I just made a call on my Facebook. I have pretty big Facebook network. The fact that it was unpaid and people still volunteered was really heartwarming, but I think that says something about our artist community in New York specifically. I think that a lot of people moved here, especially Bushwick, and they are very aware of the community that’s here, but don’t really know how to not be an outsider. This is kind of a way to be like, “Okay, I’m not just here occupying space. I am also contributing.” I think that giving is a really important part of being human. When you move to New York you kind of forget because you are so busy surviving for yourself. I made it really easy—three hours once a week. It actually has a big impact and [the artists] are really stoked on it. Everybody is really excited. The artists are kind of the most important part. Just to show how these tools apply to real life. That’s a disconnect with school a lot—you don’t see how what you’re learning applies to real life. These are pretty hard, solid tools and skill sets.

What artists are involved and what classes do you offer?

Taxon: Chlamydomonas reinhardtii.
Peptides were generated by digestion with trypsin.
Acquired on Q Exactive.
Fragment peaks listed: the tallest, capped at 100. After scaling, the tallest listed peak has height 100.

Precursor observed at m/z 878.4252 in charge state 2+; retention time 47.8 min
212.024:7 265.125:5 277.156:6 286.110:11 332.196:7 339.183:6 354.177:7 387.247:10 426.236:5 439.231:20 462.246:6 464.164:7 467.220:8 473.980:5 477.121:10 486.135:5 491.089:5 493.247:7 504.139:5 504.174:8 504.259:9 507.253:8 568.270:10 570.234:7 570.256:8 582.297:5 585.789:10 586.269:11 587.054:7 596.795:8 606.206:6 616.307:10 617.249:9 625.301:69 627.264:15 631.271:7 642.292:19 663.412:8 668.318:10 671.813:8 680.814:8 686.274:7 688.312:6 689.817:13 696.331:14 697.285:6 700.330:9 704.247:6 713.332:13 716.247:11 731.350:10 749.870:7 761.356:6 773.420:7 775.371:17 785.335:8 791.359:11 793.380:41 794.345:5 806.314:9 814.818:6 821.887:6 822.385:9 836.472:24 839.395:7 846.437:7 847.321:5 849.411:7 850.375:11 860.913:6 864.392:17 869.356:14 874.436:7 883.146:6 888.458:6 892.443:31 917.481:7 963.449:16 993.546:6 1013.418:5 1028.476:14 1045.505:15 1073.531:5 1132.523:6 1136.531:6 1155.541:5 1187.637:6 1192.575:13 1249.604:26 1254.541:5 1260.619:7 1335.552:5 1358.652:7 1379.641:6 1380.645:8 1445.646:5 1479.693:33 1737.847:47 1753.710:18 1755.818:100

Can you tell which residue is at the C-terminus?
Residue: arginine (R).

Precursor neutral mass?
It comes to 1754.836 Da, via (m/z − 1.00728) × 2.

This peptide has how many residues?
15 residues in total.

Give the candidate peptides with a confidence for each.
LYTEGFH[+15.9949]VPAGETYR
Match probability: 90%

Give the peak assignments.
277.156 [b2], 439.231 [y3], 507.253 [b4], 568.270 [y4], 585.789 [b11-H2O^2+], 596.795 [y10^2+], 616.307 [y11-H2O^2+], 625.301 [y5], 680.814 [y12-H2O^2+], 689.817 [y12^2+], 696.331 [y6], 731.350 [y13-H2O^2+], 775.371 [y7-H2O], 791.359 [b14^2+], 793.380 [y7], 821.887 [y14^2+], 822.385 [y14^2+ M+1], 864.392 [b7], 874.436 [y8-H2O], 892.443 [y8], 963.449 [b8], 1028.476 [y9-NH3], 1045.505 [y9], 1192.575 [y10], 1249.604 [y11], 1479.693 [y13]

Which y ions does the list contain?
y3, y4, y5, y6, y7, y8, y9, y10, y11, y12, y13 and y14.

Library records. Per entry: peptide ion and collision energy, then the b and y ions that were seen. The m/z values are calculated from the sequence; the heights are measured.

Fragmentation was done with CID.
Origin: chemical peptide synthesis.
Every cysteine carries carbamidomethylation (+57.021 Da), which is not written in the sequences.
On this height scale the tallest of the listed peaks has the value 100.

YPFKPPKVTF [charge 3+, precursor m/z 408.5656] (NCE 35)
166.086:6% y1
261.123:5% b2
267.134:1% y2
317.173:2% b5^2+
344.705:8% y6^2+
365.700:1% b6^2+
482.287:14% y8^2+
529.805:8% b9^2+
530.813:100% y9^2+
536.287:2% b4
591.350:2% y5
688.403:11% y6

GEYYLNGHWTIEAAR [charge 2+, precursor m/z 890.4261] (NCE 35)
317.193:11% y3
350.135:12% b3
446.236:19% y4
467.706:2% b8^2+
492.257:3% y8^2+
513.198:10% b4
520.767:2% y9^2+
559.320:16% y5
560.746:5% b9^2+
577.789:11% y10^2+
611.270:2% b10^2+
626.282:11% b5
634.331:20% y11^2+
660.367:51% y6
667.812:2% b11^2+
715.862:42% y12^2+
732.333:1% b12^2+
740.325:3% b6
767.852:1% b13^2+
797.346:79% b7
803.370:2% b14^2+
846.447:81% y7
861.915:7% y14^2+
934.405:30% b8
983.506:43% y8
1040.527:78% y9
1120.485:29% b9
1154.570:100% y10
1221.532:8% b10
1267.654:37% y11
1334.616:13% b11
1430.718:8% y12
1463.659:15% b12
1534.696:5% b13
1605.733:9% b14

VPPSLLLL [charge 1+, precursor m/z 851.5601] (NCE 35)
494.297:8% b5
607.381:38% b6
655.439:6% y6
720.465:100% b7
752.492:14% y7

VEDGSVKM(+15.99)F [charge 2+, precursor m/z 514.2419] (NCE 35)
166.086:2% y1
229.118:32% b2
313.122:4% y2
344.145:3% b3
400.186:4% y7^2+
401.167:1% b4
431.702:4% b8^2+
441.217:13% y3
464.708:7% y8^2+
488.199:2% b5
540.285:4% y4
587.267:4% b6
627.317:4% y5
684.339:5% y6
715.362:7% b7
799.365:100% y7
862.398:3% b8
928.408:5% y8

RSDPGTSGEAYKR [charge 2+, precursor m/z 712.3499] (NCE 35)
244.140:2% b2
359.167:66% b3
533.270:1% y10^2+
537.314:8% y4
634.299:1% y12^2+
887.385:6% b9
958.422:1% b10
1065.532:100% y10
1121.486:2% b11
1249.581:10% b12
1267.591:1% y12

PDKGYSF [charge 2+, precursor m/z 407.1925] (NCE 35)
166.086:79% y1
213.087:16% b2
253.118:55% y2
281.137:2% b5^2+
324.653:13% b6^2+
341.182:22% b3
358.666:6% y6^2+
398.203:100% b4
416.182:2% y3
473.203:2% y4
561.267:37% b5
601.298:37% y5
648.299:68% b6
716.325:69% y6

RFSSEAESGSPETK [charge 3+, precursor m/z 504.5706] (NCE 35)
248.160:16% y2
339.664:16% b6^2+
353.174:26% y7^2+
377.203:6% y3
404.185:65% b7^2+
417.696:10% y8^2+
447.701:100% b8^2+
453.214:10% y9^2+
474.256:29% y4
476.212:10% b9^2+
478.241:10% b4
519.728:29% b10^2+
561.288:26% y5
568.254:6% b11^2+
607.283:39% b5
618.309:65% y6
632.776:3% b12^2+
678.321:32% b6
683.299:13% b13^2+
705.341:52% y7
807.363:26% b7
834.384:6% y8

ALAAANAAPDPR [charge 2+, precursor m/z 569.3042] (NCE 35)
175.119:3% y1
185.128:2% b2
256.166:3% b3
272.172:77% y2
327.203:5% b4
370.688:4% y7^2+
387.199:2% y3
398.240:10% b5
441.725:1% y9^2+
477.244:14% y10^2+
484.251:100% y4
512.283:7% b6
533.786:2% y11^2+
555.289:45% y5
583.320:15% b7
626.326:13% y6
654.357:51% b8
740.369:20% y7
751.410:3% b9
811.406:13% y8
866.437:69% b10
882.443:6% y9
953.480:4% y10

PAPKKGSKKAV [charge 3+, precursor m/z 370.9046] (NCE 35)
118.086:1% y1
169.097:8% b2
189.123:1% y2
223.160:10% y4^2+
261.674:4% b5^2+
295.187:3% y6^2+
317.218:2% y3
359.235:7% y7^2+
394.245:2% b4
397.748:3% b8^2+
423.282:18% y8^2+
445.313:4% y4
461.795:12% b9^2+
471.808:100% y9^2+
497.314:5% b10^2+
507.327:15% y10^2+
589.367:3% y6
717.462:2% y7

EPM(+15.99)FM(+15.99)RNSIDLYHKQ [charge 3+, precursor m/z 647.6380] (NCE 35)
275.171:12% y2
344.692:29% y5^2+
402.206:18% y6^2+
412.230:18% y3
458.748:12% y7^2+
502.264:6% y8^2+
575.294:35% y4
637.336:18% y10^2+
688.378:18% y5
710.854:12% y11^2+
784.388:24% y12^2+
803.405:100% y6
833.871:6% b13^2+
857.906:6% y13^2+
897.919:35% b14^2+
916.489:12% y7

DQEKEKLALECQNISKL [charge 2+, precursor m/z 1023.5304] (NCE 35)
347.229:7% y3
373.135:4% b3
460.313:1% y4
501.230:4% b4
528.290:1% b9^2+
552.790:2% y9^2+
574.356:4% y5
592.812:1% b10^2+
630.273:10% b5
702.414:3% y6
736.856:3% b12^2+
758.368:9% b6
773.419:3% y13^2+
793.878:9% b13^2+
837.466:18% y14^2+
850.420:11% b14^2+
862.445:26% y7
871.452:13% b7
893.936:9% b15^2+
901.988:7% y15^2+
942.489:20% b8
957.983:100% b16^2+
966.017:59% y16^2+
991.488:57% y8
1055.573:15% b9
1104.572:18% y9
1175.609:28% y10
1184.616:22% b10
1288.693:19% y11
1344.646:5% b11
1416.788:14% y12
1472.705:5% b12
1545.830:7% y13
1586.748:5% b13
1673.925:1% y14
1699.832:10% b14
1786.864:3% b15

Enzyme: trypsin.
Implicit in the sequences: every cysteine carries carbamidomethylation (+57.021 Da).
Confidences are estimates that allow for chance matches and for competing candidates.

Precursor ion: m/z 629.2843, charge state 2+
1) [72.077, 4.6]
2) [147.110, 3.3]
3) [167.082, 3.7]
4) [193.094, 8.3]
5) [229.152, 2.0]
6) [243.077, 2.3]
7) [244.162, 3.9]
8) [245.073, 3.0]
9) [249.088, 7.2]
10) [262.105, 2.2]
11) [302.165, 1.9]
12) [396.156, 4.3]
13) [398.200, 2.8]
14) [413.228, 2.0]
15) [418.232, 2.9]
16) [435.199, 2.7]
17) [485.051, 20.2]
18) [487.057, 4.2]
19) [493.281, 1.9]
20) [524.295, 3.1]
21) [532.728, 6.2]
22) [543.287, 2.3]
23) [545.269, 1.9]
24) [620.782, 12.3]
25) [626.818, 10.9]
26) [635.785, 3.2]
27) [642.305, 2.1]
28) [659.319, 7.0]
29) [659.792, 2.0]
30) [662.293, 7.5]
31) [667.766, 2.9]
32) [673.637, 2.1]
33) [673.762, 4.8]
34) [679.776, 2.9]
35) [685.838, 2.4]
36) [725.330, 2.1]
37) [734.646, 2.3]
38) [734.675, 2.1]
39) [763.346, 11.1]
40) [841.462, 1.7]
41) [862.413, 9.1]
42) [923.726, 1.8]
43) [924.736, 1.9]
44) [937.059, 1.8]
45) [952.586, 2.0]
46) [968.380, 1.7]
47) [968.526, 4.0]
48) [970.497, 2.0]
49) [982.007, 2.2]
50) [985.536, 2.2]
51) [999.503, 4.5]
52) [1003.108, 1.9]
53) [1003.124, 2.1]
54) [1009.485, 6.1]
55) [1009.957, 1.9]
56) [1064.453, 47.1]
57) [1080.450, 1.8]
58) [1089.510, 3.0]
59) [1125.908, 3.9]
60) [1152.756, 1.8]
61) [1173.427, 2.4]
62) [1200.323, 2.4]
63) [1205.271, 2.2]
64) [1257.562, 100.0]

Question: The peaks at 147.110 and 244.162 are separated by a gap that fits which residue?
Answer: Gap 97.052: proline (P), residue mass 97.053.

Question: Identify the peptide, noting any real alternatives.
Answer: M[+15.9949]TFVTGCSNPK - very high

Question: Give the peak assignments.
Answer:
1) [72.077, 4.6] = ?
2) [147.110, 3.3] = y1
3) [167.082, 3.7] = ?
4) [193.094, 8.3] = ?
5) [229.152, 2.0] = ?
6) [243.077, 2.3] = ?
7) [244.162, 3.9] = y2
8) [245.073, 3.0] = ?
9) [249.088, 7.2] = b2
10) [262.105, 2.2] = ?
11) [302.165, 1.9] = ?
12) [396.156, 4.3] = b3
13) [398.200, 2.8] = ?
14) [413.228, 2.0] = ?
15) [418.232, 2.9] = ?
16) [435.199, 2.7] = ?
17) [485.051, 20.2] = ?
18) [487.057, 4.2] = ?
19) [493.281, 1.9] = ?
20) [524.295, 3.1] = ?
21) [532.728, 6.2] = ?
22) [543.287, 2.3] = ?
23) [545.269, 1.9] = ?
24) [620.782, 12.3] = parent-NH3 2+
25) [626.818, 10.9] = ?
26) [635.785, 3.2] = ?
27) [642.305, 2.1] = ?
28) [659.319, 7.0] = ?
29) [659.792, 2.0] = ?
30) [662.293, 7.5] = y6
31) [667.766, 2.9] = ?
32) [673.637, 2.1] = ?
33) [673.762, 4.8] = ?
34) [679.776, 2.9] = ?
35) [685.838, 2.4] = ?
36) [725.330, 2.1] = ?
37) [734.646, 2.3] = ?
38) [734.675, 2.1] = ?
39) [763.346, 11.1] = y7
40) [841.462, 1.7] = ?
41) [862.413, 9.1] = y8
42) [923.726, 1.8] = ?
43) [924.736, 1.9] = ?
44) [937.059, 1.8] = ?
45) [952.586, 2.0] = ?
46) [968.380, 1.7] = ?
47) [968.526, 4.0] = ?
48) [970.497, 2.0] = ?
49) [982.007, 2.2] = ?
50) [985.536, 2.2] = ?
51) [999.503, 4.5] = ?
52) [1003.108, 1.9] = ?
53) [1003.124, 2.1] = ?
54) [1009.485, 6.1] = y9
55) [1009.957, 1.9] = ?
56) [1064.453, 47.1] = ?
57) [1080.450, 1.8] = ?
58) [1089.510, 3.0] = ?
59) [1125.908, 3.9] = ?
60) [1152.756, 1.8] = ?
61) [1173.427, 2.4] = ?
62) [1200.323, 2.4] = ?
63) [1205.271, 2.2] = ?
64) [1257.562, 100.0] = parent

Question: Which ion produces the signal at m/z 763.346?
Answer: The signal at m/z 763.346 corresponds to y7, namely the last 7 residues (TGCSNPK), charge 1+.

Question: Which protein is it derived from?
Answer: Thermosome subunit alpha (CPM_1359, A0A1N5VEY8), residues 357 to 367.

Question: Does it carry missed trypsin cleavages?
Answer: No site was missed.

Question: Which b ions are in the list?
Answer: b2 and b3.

Mitch Moore has a stop animation class. Mitch Moore makes a lot of videos. He made videos for Mykki Blanco and Hood By Air. He’s a DJ—he is an amazing person. Hunter Hawes, he’s in this band Vensaire and he DJs at Club Yes. He’s doing a “Beats Like Drake” Ableton class, teaching everybody how to make beats. [The kids] are really into that. He’s Ableton certified. Whatever 21, Brian Whatever, he’s going to do our branded class. It’s going to be on how to set up your brand and make T-shirts. Doorways Le Sphinxx, she performs as Le Sphinxx and she’s from New York. It’s cool cause she’s from New York and she’s like, “If somebody would have given me this opportunity when I was lost and pissed I would have been so much better off.” So she’s relaying that into a kind of Ableton punk course with the girls. Shayne from Hood By Air said that he would come and give a little talk about how Photoshop has helped, how he uses that. Kay Rizz is going to come and just talk about female empowerment and music.